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Princeton University Press has just reissued this classic essay ["The Usefulness of Useless Knowledge" by Abraham Flexner, 1939] by the founder of the Institute for Advanced Study, with a new companion essay by the physicist Robbert Dijkgraaf. I’m going to buy the book, but you don’t have to do that to read the original essay, with its terribly relevant opening paragraph: “Is it not a curious fact that in a world steeped in irrational hatreds which threaten civilization itself, men and women – old and young – detach themselves wholly or partly from the angry current of daily life to devote themselves to the cultivation of beauty, to the extension of knowledge, to the cure of disease, to the amelioration of suffering, just as though fanatics were not simultaneously engaged in spreading pain, ugliness, and suffering?”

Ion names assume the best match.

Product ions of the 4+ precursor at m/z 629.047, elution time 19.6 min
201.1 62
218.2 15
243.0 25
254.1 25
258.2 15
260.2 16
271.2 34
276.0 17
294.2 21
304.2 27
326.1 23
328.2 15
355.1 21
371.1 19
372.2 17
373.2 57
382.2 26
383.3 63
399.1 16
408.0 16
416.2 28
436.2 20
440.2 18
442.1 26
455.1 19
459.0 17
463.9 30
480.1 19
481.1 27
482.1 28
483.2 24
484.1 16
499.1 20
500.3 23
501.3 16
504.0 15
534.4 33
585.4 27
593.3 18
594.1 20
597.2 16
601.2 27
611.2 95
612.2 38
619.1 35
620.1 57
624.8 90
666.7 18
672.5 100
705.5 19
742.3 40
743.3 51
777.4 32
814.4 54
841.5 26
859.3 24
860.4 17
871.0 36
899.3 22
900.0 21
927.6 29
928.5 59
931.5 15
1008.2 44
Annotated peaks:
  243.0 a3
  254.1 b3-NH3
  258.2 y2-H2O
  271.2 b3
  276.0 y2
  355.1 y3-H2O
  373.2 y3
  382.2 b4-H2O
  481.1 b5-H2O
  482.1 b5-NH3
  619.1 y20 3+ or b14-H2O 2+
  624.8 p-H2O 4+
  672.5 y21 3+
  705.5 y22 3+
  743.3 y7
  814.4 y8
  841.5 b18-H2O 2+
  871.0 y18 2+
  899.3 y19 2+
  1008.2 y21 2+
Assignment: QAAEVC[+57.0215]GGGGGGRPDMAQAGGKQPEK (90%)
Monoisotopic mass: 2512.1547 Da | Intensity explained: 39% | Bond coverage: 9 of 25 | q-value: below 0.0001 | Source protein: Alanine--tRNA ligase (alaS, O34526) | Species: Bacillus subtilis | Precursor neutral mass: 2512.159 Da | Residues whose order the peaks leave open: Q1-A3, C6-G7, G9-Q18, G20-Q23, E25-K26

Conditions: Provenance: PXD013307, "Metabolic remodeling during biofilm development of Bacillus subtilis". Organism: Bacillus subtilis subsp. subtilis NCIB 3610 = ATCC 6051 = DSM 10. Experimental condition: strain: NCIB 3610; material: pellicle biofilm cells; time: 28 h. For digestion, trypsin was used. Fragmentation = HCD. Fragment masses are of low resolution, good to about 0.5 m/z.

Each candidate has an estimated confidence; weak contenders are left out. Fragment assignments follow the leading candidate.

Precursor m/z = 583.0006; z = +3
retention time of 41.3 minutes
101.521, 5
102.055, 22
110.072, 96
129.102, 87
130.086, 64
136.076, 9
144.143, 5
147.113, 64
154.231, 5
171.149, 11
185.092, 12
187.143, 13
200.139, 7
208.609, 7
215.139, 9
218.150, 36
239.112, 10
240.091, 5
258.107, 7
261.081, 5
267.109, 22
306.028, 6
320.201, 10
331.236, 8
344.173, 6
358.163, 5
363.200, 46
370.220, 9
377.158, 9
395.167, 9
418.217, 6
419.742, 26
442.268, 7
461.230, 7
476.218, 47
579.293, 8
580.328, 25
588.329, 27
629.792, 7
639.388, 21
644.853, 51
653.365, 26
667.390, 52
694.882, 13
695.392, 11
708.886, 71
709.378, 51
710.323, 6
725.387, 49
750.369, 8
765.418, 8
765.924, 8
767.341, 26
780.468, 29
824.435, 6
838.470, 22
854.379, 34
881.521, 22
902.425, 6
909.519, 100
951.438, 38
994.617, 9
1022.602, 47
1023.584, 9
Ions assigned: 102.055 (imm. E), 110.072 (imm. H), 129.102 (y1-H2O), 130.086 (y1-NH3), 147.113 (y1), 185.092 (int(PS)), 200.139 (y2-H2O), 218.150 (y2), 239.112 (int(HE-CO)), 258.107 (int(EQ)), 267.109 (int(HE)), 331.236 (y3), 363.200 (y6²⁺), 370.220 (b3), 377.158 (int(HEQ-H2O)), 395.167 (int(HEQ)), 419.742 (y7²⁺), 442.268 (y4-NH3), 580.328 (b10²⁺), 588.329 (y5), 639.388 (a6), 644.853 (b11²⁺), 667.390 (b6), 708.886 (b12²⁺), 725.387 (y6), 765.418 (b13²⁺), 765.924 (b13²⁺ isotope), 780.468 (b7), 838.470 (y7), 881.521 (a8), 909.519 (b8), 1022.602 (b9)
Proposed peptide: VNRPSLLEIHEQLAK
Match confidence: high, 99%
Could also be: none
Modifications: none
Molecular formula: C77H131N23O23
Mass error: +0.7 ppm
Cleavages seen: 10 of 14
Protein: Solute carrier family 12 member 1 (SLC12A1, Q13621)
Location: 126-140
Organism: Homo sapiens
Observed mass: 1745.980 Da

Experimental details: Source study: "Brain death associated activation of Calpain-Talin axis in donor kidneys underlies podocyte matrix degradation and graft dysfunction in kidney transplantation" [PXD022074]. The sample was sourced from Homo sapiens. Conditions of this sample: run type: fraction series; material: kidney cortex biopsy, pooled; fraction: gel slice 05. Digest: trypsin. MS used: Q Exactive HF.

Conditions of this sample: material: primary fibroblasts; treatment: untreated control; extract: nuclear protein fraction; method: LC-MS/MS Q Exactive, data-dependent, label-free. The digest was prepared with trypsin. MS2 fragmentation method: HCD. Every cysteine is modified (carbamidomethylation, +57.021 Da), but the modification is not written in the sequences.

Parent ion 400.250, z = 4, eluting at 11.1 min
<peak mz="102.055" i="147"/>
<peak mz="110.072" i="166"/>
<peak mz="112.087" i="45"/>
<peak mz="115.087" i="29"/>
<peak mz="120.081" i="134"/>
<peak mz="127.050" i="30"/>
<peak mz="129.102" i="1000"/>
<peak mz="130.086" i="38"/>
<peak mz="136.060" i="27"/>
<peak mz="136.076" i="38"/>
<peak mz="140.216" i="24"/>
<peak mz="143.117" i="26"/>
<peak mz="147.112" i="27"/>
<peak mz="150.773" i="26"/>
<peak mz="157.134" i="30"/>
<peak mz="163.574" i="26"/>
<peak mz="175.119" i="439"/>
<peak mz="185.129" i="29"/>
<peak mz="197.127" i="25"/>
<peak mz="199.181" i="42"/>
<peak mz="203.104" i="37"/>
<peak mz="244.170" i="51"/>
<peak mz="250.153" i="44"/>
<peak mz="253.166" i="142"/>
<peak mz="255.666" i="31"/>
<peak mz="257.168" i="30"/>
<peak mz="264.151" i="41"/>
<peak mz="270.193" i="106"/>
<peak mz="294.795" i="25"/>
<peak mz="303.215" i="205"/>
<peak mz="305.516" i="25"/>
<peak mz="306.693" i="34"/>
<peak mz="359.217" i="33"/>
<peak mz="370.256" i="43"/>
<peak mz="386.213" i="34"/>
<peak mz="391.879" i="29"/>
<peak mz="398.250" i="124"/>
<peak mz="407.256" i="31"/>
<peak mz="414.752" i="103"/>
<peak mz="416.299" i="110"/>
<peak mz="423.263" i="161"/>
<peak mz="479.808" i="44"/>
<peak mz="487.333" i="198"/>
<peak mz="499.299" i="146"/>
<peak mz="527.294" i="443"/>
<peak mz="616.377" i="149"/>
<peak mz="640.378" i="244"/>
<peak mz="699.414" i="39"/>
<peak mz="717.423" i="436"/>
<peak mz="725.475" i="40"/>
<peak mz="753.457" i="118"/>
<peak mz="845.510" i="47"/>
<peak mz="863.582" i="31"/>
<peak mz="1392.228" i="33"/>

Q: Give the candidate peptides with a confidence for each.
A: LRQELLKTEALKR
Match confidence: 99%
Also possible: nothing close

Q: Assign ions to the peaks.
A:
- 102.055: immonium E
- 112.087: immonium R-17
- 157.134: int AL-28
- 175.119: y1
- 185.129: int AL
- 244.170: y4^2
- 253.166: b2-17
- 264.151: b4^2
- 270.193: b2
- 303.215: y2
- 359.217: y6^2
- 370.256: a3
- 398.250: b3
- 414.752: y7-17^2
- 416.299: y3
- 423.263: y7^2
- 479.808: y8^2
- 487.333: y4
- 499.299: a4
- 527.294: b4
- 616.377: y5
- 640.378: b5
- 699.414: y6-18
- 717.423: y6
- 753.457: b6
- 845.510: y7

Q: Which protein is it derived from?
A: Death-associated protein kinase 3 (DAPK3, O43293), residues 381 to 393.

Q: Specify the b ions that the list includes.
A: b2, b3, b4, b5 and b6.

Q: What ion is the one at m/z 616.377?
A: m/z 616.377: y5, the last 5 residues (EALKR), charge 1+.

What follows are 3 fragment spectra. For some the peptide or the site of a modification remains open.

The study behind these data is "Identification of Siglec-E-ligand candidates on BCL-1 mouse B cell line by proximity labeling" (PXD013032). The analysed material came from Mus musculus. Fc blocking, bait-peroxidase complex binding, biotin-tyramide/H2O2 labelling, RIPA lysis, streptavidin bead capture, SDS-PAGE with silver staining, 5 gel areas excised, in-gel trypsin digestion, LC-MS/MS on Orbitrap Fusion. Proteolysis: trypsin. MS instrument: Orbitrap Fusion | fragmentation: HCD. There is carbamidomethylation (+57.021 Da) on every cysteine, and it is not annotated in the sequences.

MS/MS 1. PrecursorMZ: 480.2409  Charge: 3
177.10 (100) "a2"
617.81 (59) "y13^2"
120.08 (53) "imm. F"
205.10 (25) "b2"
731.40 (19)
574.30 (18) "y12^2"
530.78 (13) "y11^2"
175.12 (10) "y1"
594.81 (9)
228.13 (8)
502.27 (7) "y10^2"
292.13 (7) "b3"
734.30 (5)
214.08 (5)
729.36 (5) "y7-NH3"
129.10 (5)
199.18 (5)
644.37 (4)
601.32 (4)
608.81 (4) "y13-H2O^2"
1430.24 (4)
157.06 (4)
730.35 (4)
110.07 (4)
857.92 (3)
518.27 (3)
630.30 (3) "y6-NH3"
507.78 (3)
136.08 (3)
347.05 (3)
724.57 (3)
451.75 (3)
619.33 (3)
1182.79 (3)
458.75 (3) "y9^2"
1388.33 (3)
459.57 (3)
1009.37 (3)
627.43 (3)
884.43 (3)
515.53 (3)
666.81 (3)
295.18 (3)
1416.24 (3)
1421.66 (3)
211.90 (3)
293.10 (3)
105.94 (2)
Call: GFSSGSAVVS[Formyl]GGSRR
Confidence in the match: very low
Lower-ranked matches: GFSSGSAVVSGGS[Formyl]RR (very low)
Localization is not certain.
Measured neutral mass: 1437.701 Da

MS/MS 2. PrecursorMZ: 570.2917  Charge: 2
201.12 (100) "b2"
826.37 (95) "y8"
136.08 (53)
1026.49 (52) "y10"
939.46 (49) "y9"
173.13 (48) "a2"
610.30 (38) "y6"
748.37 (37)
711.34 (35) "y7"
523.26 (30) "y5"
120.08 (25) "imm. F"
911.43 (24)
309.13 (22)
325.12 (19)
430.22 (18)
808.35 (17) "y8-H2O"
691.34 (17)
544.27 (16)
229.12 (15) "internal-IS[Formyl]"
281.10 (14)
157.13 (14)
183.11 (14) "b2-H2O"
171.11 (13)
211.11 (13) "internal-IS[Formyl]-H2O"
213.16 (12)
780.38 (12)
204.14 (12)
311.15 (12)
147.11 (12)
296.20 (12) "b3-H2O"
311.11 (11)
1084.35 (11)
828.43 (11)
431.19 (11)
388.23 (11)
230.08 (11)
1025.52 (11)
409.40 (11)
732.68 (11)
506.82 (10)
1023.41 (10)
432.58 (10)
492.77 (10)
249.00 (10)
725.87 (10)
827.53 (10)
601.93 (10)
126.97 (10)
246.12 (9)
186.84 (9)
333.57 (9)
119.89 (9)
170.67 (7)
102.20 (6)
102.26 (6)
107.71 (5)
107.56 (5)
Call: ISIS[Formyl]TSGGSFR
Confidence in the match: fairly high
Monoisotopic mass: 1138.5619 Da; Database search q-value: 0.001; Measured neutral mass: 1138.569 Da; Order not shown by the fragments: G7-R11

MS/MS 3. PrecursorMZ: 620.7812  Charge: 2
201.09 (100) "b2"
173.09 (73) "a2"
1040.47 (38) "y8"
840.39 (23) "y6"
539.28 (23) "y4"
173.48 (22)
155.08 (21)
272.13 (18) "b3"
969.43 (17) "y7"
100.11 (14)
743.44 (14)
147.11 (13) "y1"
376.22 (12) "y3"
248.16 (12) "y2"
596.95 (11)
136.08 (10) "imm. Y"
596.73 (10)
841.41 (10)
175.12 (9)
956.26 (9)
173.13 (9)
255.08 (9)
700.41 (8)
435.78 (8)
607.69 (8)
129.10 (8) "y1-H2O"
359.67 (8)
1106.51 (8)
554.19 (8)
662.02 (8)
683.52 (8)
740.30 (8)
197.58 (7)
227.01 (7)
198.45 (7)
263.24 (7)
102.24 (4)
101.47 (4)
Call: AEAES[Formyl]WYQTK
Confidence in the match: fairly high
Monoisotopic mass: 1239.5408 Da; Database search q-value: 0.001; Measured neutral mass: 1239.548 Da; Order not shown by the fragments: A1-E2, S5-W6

I know a bunch of liberal gun owners. Here's an article in Vocativ by Ethan Harfenist and Jacob Steinblatt about this growing group.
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Membership increased by 10 percent since election for the Liberal Gun Club, which provides “a voice for gun-owning liberals and moderates in the national conversation on gun rights.” Vocativ found an entire subreddit dedicated to Liberal Gun Owners, a four-year old community that has close to 7,000 subscribers and includes a thread dedicated to liberal gun stores.
It appears that some of those who lean left don’t want to fork over money to shops run by trigger-happy, extreme right-wing folks who sell target sheets shaped like Hillary Clinton and stickers that read “Muslim Free Zone.” It makes sense, at a time when consumers are more aware than ever about the values backed by their favorite businesses and services